We developed program package for variational solving of the time-independent Schrödinger equation. The program is coded in FORTRAN-95 and is aimed to solve the vibrational SE on a generalized potential energy hypersurface (PES). We tested the package for three distinct chemical problems; namely, the umbrella inversion of ammonia, OH stretching motion of sodium hydrogen bissulfate, and hydrogen dynamics in soybean lipoxygenase-1 (SLO-1), yielding good agreement with the available experimental and previously published computational data. The program package is available from the authors on request.
Hydration of histamine was examined by infrared spectroscopy and Car-Parrinello molecular dynamics simulation. Vibrational spectra and our calculations clearly demonstrated that the ring amino group forms weaker hydrogen bonds with water molecules than the alkyl amino group. The results are important for histamine transporters and histamine receptor activation.
On the basis of quantum chemical calculations, we have proposed a new two-step hydride mechanism for the MAO-catalysed oxidative deamination of amines. In the rate-limiting first step, through its N5 atom, the flavin abstracts a hydride anion from the substrate \alpha-carbon atom and forms a strong covalent adduct with the thus created cation. This is followed by flavin N1 deprotonation of the substrate amino group, facilitated with two active-site water molecules, to produce fully reduced flavin, FADH2, and neutral imine. We have demonstrated that our mechanism is in agreement with available experimental data and provided evidence against both traditional polar nucleophilic and single-electron radical pathways. These results provide valuable information for mechanistic studies on other flavoenzymes and for the design of new antidepressants and antiparkinsonian drugs.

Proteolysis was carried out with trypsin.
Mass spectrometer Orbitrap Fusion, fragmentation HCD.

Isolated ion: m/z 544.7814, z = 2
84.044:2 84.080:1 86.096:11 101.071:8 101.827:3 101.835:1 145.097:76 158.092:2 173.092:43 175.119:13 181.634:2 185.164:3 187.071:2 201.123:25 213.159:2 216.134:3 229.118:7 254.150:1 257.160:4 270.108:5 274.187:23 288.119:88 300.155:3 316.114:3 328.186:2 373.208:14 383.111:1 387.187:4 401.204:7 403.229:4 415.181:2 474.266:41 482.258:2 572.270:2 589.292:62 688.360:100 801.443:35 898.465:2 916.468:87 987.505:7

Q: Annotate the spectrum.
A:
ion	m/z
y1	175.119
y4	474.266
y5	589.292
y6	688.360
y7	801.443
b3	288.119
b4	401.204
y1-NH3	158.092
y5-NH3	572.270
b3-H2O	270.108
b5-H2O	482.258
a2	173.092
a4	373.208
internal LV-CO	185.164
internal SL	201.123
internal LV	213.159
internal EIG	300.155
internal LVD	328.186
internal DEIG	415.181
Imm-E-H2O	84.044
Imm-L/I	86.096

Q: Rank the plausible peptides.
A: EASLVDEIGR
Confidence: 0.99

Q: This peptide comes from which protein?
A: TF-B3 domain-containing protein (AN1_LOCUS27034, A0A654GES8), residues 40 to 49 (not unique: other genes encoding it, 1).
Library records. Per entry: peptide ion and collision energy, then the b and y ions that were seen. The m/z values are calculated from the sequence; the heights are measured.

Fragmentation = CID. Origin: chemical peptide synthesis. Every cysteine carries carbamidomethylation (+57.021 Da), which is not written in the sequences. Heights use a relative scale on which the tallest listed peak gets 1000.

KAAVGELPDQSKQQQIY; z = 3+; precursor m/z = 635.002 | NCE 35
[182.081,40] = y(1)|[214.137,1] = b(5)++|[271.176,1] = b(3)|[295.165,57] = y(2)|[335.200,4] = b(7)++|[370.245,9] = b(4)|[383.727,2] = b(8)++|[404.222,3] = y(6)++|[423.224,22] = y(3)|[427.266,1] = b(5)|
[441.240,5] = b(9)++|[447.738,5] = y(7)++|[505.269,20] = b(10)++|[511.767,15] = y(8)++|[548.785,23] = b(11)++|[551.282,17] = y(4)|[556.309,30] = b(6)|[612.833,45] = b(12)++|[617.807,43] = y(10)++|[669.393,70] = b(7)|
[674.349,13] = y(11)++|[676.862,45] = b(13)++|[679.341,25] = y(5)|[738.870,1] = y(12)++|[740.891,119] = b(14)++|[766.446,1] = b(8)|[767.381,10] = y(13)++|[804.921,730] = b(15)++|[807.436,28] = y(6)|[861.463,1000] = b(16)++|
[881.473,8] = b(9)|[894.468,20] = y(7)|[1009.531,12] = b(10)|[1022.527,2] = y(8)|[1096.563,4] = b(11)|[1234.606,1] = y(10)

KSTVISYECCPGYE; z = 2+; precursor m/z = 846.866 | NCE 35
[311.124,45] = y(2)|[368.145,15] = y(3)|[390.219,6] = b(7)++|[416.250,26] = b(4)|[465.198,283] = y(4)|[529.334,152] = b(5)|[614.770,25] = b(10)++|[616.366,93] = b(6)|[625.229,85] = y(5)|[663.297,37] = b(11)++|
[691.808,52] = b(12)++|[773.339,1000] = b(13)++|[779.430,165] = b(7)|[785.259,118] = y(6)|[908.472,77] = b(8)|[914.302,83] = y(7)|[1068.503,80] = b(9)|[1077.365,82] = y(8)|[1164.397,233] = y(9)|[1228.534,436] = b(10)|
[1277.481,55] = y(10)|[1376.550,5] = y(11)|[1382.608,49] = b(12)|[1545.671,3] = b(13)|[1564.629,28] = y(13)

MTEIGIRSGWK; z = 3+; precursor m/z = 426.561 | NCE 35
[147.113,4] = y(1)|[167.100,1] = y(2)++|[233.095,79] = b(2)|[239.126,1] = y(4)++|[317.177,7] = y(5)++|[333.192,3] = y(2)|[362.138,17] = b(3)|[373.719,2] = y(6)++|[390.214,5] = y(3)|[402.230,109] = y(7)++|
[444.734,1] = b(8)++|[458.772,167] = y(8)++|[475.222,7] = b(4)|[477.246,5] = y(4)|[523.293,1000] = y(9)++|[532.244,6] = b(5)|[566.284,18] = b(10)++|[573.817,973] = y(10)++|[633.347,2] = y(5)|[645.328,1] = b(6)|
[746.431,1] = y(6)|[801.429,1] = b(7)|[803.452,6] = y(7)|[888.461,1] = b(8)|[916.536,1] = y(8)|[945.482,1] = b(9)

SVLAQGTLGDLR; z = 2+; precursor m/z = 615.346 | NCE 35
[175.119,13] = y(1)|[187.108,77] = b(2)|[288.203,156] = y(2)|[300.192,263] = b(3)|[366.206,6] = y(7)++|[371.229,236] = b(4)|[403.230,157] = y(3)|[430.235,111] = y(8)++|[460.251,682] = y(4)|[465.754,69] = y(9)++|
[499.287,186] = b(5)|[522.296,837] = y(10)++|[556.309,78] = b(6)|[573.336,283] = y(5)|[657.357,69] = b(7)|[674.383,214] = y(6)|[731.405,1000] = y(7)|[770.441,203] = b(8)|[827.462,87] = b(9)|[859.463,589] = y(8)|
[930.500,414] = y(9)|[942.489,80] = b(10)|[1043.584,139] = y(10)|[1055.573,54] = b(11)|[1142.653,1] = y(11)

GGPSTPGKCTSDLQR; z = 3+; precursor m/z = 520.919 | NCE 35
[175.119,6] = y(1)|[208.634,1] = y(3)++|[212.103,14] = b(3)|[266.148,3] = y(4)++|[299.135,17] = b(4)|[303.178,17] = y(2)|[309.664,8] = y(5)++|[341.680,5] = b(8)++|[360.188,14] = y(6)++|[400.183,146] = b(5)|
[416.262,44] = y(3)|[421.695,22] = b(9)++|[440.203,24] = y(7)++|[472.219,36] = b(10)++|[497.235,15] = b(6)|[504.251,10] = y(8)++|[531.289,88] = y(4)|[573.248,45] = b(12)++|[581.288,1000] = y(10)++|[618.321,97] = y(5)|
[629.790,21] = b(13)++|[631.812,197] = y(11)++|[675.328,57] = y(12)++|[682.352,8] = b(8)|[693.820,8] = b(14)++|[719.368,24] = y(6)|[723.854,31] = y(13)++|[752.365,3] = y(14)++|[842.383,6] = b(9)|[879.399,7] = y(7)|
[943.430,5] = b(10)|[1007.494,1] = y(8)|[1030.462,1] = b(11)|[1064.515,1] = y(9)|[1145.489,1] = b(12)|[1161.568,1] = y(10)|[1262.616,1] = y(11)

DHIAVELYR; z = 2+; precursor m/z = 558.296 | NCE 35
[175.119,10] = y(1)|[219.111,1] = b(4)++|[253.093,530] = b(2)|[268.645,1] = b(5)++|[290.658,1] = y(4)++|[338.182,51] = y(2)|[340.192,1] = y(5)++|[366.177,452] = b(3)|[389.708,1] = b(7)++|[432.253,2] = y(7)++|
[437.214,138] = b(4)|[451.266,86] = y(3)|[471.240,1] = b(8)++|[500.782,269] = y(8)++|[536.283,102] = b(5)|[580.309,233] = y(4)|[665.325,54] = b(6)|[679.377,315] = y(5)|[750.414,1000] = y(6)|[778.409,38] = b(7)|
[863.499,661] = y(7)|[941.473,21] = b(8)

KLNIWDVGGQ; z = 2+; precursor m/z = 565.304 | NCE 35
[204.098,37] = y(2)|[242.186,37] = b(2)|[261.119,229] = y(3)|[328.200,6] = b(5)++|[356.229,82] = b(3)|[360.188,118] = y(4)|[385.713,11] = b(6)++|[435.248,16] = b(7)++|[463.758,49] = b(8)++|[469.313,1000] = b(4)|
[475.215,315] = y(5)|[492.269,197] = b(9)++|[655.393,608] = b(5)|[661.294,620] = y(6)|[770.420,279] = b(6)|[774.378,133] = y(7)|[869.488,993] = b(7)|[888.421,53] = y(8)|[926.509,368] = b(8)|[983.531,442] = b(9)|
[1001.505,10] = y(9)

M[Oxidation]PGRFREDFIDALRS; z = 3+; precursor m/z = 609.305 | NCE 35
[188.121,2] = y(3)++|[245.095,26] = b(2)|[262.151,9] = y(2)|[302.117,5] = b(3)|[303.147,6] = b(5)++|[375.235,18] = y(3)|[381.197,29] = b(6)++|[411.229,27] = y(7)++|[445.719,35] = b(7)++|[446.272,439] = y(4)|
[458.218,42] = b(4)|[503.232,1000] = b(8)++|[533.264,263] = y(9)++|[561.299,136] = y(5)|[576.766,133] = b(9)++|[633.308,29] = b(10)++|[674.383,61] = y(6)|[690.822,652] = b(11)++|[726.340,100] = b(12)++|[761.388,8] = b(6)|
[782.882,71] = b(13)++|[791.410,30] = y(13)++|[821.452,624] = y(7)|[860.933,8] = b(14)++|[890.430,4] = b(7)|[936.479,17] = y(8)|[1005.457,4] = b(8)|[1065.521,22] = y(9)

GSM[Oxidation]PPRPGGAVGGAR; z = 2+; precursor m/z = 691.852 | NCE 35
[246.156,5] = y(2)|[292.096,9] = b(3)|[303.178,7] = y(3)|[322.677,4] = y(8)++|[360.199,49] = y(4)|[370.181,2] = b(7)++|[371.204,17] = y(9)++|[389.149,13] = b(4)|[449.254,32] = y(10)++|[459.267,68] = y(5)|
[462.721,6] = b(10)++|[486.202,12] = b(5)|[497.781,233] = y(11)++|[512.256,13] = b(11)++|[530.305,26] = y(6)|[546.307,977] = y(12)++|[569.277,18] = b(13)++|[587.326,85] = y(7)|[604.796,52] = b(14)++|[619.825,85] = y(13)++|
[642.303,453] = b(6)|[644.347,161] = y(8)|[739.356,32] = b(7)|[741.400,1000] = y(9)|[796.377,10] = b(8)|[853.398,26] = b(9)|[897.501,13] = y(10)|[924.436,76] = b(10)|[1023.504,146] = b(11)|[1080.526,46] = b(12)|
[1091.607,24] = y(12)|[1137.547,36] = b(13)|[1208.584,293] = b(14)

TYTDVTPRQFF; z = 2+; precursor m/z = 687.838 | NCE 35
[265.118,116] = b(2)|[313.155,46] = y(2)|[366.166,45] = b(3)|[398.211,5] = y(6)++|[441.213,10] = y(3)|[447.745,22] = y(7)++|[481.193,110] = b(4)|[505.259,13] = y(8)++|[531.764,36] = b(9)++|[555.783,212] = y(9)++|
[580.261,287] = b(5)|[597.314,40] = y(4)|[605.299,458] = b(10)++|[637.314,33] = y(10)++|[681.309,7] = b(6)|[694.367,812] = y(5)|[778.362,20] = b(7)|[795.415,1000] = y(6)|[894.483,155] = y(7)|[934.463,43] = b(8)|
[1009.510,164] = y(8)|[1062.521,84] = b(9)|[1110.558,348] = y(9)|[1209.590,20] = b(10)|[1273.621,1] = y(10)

In order to investigate features essential for the modes of action of MAO, we have calculated pKa values of three relevant tyrosine residues in the MAO B active site, with and without dopamine bound as the substrate (as well as the pKa of the dopamine itself in the active site). The calculated pKa values for Tyr188, Tyr398, and Tyr435 in the complex are found to be shifted upward relative to aqueous solution, ruling out the likelihood that they are viable proton acceptors. The altered tyrosine pKa values could be rationalized as an interplay of two opposing effects: insertion of positively charged bulky dopamine that lowers tyrosine pKa values, and subsequent removal of water molecules from the active site that elevates tyrosine pKa values, in which the latter prevails. We demonstrated that the dopamine amino group is most likely to be present in the active site in its protonated form, although is it inexpensive in terms of free energy to be deprotonated. This study is relevant for design of novel and improved MAO B inhibitors.
We used quantum-chemical methods to study seven possible mechanisms of monoamine oxidase (MAO) inhibition by acetylenic inhibitors, considering neutral, cationic, anionic and radical mechanisms. We demonstrated that polar anionic mechanism, involving deprotonation of the inhibitor molecule at the terminal acetylene carbon atom, is the most plausible. Radical and and cationic mechanism are not plausible. Together with additional experimental and theoretical work, the results presented here could lead to better understanding of the nature of MAO inhibition and possible design of new antiparkinsonians as improved MAO B inhibitors.